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Medical Professionals Tap AI to Combat COVID-19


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A facility in Singapore using iThermo, an AI-powered solution that screens and identifies those having or showing symptoms of fever.

Hospitals and healthcare experts are using artificial intelligence in the battle against the coronavirus.

Credit: Integrated Health Information Systems, Singapore

It's no secret that hospitals are at the epicenter of the COVID-19 crisis. Every day, highly infectious patients stream into medical facilities and threaten to infect healthcare workers and other patients. Healthcare experts and hospitals are fighting back by turning to artificial intelligence (AI) and the Internet of Things (IoT) to aid in the battle.

"AI can help in various ways," observes Eyal Zimlichman, deputy general director, chief medical officer, and chief innovation officer at Sheba Medical Center in Tel Hashomer, Israel. "AI tools will help us gain quicker insights into treatment protocols, patient assessment, and prediction of changes in clinical situation. Furthermore, AI can help gain insights on an epidemiological level."

Chakri Toleti, founder and CEO of care.ai, an Orlando, FL, company that has developed an AI platform for hospitals, says the technology can reduce risk for staff and the public. "AI-powered thermal entry sensors automate temperature screenings of people entering a healthcare facility. It identifies persons with a fever."

AI is the New Medicine

Hospitals and healthcare experts on the front lines of the COVID-19 pandemic increasingly are turning to machine learning, deep learning, and other AI methods to identify patterns, trends, and risks—and take steps to battle the virus. "Information regarding patient movement in the community might allow us to predict outbreaks locally and adjust policy accordingly," Zimlichman says.

For example, the Seattle, WA-based Allen Institute for Artificial Intelligence (AI2) has developed the Semantic Scholar Project, which uses natural language processing to sort through social media data and scholarly papers in order to spot patterns that might escape human detection. Others are looking to tap smartphone location data to gain insights.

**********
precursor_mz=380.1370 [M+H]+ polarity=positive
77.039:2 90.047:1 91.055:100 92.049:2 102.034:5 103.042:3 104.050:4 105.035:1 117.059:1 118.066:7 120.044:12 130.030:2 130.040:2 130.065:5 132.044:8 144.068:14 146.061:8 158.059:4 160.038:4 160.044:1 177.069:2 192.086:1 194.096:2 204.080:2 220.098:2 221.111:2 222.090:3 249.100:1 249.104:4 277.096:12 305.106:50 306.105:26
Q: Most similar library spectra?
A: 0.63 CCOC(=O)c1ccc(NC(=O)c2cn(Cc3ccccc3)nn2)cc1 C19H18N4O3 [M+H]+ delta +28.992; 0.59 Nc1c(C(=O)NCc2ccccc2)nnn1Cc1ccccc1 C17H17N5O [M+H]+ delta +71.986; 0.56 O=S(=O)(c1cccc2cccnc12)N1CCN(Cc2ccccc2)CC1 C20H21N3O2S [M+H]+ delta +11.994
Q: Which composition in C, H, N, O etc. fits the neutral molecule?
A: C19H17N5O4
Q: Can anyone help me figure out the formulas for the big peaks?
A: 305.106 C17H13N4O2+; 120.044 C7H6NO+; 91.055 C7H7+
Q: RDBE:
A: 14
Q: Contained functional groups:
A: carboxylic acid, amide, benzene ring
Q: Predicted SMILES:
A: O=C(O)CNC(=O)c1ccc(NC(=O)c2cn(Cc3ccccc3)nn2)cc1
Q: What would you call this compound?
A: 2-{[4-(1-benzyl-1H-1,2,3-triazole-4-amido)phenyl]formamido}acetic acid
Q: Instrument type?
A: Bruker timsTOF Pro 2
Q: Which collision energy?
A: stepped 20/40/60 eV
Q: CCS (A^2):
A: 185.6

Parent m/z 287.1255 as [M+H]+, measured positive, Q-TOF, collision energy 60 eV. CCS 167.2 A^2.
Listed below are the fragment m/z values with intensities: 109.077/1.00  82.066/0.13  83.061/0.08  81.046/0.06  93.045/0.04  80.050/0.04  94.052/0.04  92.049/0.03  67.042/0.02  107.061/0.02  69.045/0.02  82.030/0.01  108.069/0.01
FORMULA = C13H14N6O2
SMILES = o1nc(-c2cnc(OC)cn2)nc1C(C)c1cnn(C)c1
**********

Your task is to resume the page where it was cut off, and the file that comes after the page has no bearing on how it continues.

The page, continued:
At hospitals, AI is helping staff make more informed decisions. AI can generate prediction models that show the most effective clinical pathways for highly acute conditions, such as coronavirus. "This will help us better utilize resources, such as ICU beds and ventilators, as well as improve patient outcomes," Zimlichman says.

Medical facilities are also putting AI to work in other, often more direct, ways. At Tampa General Hospital in Florida, for example, anyone entering one of the facility's six entrances is screened using an AI-based temperature detection solution that incorporates image scanning and thermal inferencing. The solution recognizes behavioral patterns and identifies people with a fever; medical staff can then intervene immediately.

The system, developed by care.ai, reduces the need for manual screening, freeing up medical staff to spend more time tending to critical functions of triage and care delivery, Toleti says. The care.ai platform uses a sensor-fusion stack that runs specialized AI algorithms and neural networks. Once it detects abnormal readings, it sends notifications to care team members so an appropriate intervention can occur.

Playing It Safe

Another facility on the front lines of AI is Sheba Medical Center. It has incorporated several IoT and AI functions to aid in decision-making, patient quality, and overall safety. For example, "With the COVID-19 pandemic, we are using AI-based monitors that continuously track our COVID-19 patients and use AI-based alerts to predict imminent clinical deterioration," Zimlichman says.

The hospital uses a system from Woburn, MA-based EarlySense Ltd. that relies on sensors, including one in a patient's mattress, to identify possible patient problems in its 40-bed intensive care unit (ICU). Software applies machine learning to filter data and determine when a patient is likely to experience respiratory failure or sepsis within the next six to eight hours. The facility also uses an AI-powered control tower from CLEW Medical to better manage the ICU.

As medical experts take aim at COVID-19, other AI-based technologies are emerging. Rob Mesirow, U.S. Connected Solutions/IoT Practice leader at business and technology consulting firm PwC, says image recognition used with AI can aid in hand-washing or scrubbing and other critical tasks, though medical facilities, restaurants, and others that use this technology must be aware of privacy concerns. "The right systems can dramatically improve behavior and compliance," he says.

Despite remarkable advances in AI—and the potential benefits for battling a pandemic such as COVID-19—not everyone is entirely sold on the concept. Some experts argue that the technology is relatively new, and not all AI systems are ready for primetime use. For instance, some argue that thermal detection systems aren't accurate and dependable.

Nevertheless, Zimlichman believes that AI, along with the IoT and other digital technologies, will revolutionize medical care and the battle against COVID-19. "AI in the next few years will provide decision support to clinicians, allowing improved decision-making that would lead to better quality and patient safety, as well as more efficient care. Hospitals have much to gain from AI as they treat the most complicated and expensive cases, as well as those that pose higher patient safety risk."

Samuel Greengard is an author and journalist based in West Linn, OR, USA.


 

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